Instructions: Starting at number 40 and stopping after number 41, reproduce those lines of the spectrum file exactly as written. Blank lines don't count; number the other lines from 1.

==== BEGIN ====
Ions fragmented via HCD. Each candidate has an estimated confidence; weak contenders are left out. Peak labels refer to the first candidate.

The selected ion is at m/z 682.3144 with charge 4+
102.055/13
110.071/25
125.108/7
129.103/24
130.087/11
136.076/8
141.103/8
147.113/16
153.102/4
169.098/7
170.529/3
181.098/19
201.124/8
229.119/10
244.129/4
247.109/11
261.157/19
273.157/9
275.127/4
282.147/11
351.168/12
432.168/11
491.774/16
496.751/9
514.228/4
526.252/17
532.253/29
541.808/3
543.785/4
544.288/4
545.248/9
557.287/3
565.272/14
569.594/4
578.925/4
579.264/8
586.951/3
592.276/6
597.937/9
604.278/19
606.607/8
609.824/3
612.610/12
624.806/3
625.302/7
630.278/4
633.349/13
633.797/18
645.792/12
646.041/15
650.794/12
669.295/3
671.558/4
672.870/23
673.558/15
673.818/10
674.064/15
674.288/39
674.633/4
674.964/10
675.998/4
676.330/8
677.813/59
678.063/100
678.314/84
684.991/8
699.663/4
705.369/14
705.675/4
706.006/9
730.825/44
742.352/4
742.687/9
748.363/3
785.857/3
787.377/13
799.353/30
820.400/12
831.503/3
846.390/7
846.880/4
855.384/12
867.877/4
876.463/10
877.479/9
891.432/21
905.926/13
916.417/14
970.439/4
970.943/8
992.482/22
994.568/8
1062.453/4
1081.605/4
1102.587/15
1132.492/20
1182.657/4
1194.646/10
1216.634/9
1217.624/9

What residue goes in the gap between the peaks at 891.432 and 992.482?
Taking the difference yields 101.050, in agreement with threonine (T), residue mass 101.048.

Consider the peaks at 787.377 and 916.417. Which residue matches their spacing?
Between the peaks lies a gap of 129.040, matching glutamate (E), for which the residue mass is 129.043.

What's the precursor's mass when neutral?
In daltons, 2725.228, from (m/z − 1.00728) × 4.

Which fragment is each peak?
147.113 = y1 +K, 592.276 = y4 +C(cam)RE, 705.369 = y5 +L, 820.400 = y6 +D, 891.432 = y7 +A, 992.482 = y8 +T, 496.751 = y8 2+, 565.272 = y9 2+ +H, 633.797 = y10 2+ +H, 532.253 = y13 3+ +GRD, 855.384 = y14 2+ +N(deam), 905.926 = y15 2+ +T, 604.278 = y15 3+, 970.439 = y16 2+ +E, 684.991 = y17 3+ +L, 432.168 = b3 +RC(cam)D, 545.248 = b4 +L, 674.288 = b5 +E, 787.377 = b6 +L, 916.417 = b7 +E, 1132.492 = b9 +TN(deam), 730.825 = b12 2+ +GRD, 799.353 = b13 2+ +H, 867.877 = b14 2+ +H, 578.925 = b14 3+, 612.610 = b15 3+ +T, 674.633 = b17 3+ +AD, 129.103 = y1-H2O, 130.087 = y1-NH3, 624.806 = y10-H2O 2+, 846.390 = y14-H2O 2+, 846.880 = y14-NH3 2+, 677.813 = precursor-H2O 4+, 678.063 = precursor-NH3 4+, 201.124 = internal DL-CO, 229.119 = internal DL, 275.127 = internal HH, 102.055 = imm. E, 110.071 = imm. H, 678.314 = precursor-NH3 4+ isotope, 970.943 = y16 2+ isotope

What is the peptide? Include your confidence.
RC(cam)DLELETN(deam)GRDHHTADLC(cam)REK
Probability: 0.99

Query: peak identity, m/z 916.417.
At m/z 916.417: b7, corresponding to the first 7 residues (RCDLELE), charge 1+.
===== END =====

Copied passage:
592.276/6
597.937/9